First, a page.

Crusade and forgiveness of sins

I am trying to figure out what is meant and how this could be? This is a place were protestants see catholics as far removed from bible’s forgiveness of sins. Please help me understand from the catholic perspective.

“that those who do not go in person to the aid of the holy Land should contribute, according to their means, an appropriate number of fighting men together with their necessary expenses for three years, for the remission of their sins”

" We wish to share in this remission not only those who contribute ships of their own but also those who are zealous enough to build them for this purpose. "

" Let them consider beforehand, however with what conscience and with what security it was that they were able to** confess** before the only-begotten Son of God, Jesus Christ, to whom the Father gave all things into his hands, if in this business, which is as it were peculiarly his, they refuse to serve him who was crucified for sinners, by whose beneficence they are sustained and indeed by whose blood they have been redeemed."

“We therefore, trusting in the mercy of almighty God and in the authority of the blessed apostles Peter and Paul, do grant, by the power of binding and loosing that God has conferred upon us, albeit unworthy, unto all those who undertake this work in person and at their own expense, full pardon for their sins about which they are heartily contrite and have spoken in confession, and we promise them an increase of eternal life at the recompensing of the just; also to those who do not go there in person but send suitable men at their own expense, according to their means and status, and likewise to those who go in person but at others’ expense, we grant full pardon for their sins.”

thanks

Is the bolded section confess referring to confession?.

From the context in which you have given it does appear that confess is referring to confession of sins.

One thing to know about the Crusades is that it was primarily penitential. Their confessed sins were already forgiven, but the temporal punishment due to those still exist. That either needs “payed” in this world (through sacrifice, fasting, prayer, pilgrimage, alms giving, etc.) or in the afterlife (purgatory).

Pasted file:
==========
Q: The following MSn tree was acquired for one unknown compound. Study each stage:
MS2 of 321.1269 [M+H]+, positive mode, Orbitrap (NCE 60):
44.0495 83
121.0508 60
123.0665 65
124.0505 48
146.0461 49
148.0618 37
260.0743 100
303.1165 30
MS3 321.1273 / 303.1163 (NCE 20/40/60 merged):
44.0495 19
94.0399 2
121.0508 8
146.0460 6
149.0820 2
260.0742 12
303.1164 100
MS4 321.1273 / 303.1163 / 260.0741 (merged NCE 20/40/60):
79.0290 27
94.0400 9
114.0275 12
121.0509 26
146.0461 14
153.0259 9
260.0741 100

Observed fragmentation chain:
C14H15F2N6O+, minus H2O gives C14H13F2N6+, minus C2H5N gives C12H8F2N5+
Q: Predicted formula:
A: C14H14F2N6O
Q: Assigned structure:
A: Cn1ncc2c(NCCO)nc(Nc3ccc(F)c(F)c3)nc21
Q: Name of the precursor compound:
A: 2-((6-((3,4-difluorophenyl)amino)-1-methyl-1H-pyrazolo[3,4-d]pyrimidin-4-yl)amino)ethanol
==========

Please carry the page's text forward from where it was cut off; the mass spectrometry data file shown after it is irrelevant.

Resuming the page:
In essence the Crusades were an armed penitential pilgrimage with the Holy Lands as their goal. In todays terminology we would call what the Pope issued was a Plenary Indulgence (full remission of temporal punishment due to personal sin already confessed and forgiven).

It’s like breaking a window. I can be forgiven for that, but then I need to make atonement by paying for it and having it repaired. A perfect example from the Bible is King David who was forgiven and then still had to pay the temporal punishment for that sin and lost his son. Another from Jesus teaching can be found in Matt 5:19-25. Ending with verse 25 “Amen I say to thee, thou shalt not go out from thence till thou repay the last farthing.”

hope that helps

Hey jjsmity,

The Church teaches that successors to the apostles (ordained ministers) can act in the person of Christ to forgive sins:

"In imparting to his apostles his own power to forgive sins the Lord also gives them the authority to reconcile sinners with the Church” (CCC 1444).

This is based in Scripture (catholic.com/blog/tim-staples/is-confession-in-scripture-0), but also comes from what we believe to be divinely inspired tradition.

I know I didn’t directly address the absolutions given during the crusades–I don’t know enough about them–but I’d imagine they were based in these teachings.

I think repliers could give you a more comprehensive answer if we could see your quotes in context. Could you list a source?

This is a good question though–one I’d like to see answered well myself :).

-Greg

thanks for reply’s, the context is from the FOURTH LATERAN COUNCIL

Fighting in the crusades or giving material aid to those who did was considered a form of penance.

-Tim-

You may want to understand what an indulgence is…ewtn.com/library/ANSWERS/PRIMINDU.htm

The Church also recognized the duration of temporal punishments could be lessened through the involvement of other persons who had pleased God (principle 5).

Sometimes a confessor[10] or someone soon to be martyred would intervene and ask, as a reward to the confessor or martyr, that the penitent have his time of discipline lessened. This was how the Church recognized its role of administrating temporal penalties (principle 6); the role was simply part of the ministry of forgiveness God had given the Church in general.

Scripture tells us God gave the authority to forgive sins “to men” (Matt. 9:8) and to Christ’s ministers in particular. Jesus told them, “As the Father has sent me, even so I send you… Receive the Holy Spirit. If you forgive the sins of any, they are forgiven; if you retain the sins of any, they are retained” (John 20:21-23).

If Christ gave his ministers the ability to forgive the eternal penalty of sin, how much more would they be able to remit the temporal penalties of sin![11] Christ also promised his Church the power to bind and loose on earth, saying, “Truly, I say to you, whatever you bind on earth shall be bound in heaven, and whatever you loose on earth shall be loosed in heaven” (Matt. 18:18). As the context makes clear, binding and loosing cover Church discipline, and Church discipline involves administering and removing temporal penalties (such as barring from and readmitting to the sacraments). Therefore, the power of binding and loosing includes the administration of temporal penalties.

Principle 7: God blesses dead Christia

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